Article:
Friday, August 24, 2007

Long time coming

Posted by Simon Halliday | Friday, August 24, 2007 | Category: | 0 comments

These have been a long time coming. As you will see, they are poems on which I have been working. I have also been working on various others, but don’t want to put them up just yet.
Much love to everyone!

The corner of the road version 4
for SH

The corner of the road
was where his house stood
when he was fourteen years old
and his father was the
do-it-yourself man
on the corner
of the road
at the top of
the hill

he learnt to drive on that hill
he bought a licence from
his neighbour, the traffic
officer, the year before
he got his first car

it was a Peugeot 403
painted and re-painted
it wouldn’t start unless parked
at the top of a hill
to run down

the car seats rolled down all the way
so he could lie in his seat and
hold Tracy’s hand as they
shared papsak in the back-road
fields of Stellenbosch
where he studied

and when he was done with it
the car sat at the top of the
road in the corner
where the house was
before his father moved
to Uitenhage and greyed

and the tattoos on his father’s skin
their ripple in muscles on arms and back
had slowed, their colours begun to fade
before when his father stood straighter
when he wasn’t angry or daft
and unable to mourn his dead wife
who everyone had loved more than
the man who drank,
was tattooed, stank.

Now, his father dead,
staring at the block of flats
where his home once stood
at the corner of the road
he points and says

“I lived there once”
he turns and looks down
to the river mouth
that’s moved back and forth
the length of the beach
to where it was when he was fourteen

where the lagoon gathers
a reflection of the moon
and the sparkles in the sea
could be fish or stars

looking up he picks out the stars
he loves in the night sky
“Charlie’s Pot is the real name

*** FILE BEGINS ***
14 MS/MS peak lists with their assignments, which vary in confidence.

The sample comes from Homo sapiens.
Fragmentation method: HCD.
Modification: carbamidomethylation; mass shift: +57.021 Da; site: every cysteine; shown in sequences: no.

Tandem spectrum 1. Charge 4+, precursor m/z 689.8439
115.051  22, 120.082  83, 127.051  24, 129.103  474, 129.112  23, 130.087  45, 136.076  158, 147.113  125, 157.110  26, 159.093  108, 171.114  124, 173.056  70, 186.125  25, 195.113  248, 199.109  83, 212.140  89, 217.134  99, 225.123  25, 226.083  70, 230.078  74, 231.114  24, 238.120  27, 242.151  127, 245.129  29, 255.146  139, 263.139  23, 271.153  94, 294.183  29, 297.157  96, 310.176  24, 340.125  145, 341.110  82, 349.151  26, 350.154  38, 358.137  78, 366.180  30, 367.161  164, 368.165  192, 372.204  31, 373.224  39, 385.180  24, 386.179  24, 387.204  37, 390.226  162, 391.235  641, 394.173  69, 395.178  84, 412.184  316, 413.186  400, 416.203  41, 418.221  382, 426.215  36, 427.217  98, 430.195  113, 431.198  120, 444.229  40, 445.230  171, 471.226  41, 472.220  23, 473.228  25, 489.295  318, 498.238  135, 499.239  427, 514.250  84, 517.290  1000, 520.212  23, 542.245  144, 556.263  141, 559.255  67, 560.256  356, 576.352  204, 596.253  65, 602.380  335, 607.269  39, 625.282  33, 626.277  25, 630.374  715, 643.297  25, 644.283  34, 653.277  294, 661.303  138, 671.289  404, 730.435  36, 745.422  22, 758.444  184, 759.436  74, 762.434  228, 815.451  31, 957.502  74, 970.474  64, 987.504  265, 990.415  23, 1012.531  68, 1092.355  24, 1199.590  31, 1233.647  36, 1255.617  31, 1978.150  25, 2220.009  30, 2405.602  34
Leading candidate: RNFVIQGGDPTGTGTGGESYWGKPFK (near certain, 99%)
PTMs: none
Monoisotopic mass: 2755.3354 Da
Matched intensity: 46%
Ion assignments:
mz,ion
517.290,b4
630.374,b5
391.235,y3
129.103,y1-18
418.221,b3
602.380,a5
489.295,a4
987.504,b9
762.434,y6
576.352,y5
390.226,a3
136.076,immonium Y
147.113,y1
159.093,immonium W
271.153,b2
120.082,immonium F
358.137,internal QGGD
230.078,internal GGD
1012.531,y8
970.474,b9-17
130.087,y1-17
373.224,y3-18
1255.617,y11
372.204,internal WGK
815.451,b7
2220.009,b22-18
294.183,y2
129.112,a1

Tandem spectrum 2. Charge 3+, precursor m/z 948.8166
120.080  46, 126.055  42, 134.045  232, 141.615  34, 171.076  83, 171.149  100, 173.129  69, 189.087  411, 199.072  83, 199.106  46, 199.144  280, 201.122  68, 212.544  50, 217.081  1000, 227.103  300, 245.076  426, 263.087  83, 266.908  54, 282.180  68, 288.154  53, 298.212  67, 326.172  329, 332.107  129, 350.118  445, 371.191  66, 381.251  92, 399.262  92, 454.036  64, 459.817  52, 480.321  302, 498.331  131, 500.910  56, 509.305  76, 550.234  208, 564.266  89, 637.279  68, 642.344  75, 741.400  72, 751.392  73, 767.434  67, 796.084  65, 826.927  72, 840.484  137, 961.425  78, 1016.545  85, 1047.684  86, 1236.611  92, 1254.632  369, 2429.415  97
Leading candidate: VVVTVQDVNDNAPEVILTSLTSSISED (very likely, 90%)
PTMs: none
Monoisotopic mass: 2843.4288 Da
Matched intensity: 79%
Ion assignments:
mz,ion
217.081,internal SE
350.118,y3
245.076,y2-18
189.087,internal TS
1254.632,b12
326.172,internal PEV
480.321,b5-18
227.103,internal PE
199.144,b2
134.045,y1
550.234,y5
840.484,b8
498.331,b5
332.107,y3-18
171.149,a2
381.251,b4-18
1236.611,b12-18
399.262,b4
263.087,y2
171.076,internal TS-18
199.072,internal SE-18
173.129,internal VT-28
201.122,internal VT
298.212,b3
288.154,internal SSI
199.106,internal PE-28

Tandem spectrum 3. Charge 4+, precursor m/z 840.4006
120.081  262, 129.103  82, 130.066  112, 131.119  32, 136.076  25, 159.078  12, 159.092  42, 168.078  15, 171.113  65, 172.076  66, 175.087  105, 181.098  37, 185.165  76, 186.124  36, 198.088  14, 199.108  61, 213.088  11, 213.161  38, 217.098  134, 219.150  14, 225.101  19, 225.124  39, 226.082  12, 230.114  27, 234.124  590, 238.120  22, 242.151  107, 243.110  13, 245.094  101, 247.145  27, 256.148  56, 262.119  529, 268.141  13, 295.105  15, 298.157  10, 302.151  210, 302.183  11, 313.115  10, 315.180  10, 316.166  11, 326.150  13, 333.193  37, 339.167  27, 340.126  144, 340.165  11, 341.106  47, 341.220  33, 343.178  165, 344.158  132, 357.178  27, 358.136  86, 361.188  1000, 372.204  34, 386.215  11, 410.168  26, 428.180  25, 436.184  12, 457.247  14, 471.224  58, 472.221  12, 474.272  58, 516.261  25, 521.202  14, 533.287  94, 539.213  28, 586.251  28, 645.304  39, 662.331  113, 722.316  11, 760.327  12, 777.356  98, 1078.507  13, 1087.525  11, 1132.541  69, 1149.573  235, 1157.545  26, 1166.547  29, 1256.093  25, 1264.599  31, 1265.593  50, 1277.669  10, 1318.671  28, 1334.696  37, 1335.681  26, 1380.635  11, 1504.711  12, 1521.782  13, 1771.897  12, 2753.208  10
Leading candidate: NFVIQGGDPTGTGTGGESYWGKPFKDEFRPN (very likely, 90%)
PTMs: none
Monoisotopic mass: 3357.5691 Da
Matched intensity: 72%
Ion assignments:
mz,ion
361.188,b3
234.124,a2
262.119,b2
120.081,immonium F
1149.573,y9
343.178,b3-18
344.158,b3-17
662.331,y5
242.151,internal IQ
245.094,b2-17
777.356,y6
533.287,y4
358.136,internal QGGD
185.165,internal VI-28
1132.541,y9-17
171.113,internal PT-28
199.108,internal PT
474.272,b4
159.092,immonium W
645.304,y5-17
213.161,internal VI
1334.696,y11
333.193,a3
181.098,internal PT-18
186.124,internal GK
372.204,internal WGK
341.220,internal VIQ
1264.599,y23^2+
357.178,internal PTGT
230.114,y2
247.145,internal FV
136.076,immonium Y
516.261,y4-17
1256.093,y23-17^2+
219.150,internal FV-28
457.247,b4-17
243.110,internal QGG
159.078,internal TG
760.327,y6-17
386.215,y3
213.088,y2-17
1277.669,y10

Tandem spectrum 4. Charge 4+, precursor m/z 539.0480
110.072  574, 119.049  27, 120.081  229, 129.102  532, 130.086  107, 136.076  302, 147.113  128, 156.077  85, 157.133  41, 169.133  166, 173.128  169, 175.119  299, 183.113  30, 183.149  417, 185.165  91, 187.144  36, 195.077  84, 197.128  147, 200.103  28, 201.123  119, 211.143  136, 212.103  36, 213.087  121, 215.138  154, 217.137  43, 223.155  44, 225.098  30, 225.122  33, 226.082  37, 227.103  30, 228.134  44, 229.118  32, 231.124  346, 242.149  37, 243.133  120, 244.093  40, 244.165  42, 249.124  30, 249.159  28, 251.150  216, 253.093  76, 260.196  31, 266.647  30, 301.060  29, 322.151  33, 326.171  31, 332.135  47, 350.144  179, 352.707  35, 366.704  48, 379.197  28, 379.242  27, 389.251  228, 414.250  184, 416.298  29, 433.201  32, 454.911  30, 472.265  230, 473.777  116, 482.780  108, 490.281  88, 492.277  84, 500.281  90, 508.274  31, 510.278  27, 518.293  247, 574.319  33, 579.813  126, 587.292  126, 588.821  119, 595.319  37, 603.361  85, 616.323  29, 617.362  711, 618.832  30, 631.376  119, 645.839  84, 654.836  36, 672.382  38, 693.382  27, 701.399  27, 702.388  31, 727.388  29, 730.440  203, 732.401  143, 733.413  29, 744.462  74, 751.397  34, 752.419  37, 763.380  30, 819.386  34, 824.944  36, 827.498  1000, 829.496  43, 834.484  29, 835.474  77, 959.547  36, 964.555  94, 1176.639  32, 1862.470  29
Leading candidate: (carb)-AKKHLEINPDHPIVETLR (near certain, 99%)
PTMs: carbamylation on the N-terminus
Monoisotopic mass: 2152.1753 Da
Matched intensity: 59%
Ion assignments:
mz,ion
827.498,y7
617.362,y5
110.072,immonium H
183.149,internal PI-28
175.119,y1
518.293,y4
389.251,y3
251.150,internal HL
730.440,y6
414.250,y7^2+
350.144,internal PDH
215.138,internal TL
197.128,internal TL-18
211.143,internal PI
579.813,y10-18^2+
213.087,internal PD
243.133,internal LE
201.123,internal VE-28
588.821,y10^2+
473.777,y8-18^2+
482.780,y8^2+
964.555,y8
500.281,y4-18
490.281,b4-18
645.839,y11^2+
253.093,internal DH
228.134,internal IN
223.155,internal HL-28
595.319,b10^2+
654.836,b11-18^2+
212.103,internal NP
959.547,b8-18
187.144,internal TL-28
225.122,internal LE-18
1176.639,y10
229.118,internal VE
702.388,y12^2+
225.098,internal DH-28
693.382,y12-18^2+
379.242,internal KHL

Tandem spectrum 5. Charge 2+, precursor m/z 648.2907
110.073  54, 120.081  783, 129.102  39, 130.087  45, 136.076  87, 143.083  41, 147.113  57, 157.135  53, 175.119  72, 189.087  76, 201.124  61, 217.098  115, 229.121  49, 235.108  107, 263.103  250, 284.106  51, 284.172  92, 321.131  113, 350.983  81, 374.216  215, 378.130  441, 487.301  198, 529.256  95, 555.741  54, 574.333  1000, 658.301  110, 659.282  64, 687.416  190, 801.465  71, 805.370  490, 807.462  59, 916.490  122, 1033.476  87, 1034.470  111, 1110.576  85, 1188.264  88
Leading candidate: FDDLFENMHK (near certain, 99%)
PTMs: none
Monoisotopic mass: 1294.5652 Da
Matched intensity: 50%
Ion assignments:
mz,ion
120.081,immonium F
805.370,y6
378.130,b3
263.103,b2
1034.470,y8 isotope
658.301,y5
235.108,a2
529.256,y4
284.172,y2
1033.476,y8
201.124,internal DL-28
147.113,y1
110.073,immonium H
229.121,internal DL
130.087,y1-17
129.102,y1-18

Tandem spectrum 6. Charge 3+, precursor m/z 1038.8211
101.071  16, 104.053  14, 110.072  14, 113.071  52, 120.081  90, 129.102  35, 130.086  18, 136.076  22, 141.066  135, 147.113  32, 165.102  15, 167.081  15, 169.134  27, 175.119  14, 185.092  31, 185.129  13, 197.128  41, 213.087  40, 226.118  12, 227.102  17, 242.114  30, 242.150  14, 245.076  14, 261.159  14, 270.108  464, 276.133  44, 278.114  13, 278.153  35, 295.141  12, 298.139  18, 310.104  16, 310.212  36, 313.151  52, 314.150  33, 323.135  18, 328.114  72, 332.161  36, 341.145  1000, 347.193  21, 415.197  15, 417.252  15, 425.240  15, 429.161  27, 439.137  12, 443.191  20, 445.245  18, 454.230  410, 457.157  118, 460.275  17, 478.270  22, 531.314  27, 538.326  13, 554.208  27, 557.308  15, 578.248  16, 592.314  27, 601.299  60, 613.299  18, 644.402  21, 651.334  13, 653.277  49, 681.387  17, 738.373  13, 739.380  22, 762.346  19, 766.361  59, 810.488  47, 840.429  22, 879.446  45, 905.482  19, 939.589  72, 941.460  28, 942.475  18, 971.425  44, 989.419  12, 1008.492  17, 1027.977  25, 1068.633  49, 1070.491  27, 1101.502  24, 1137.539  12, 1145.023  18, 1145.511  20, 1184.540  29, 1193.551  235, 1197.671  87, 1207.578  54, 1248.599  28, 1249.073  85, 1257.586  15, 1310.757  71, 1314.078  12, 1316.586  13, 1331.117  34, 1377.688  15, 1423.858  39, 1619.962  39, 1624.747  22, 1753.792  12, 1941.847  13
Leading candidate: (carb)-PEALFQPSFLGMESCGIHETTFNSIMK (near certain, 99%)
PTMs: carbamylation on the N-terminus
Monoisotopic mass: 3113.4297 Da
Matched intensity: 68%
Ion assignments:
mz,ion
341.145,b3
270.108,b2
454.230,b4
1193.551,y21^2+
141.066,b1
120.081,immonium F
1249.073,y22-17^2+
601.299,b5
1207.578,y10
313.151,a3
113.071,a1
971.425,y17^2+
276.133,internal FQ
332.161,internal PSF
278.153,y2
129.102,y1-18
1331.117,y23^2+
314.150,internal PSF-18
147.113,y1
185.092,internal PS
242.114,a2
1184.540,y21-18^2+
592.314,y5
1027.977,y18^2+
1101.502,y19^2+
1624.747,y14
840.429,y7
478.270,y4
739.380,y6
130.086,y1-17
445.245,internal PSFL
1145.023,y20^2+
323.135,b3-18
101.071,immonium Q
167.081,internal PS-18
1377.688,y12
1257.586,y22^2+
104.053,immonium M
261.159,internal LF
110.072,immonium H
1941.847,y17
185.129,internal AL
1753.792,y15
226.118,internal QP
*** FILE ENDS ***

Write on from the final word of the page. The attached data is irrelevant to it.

of Orion’s Belt” his
father told him once

“and the stars above it
are the steam, the smells of
all Charlie’s memories as
he cooks in his pot.”

Sea Point Sea Front June 2007 version 3

There’s a beach on the
Sea Point sea front
that cuts out of the ocean
an isosceles triangle
a bight of rock and sand.

Eroded walls
pocked pumice
protect the steps
to the rocks below
to the gritted sand.

As a child I’d
descend the stairs
feel the rough bits
of shattered shell
or discarded glass

Rubbed opaque
by sand grains
beneath my feet
as I tumbled my way
to the tidal pool.

I’d stand in soft shallows
in the glitter of ground perlemoen
scared of the seaweed-stained deeps
where my father plunged.

He’d arise from the seaweed beds
as a monster from the dark under spaces
his black hair shaggy and wet,
to leap out, chase me screaming
as I scrambled over the boulders
to the steps, and up beyond the walls.

Love Haiku
detumescence: just
reward for this witness, who
refused your caress

this late night harvest
of kisses from your wet lips
- tastes of dried apples

your lying languor
hair your outspread wings, you perch
possessive falcon

your breasts, scalloped shells
empty into my hands, I
bury them in sand

before departure
lips scamper across my brow
firm eyes-closed adieux

sharp-winged kestrel flight
the heat holds us up, we plunge
to earth-body’s grip

dapples – leaves on snow
your fingers’ cadence across
the skin of my back

rain prattles with roof: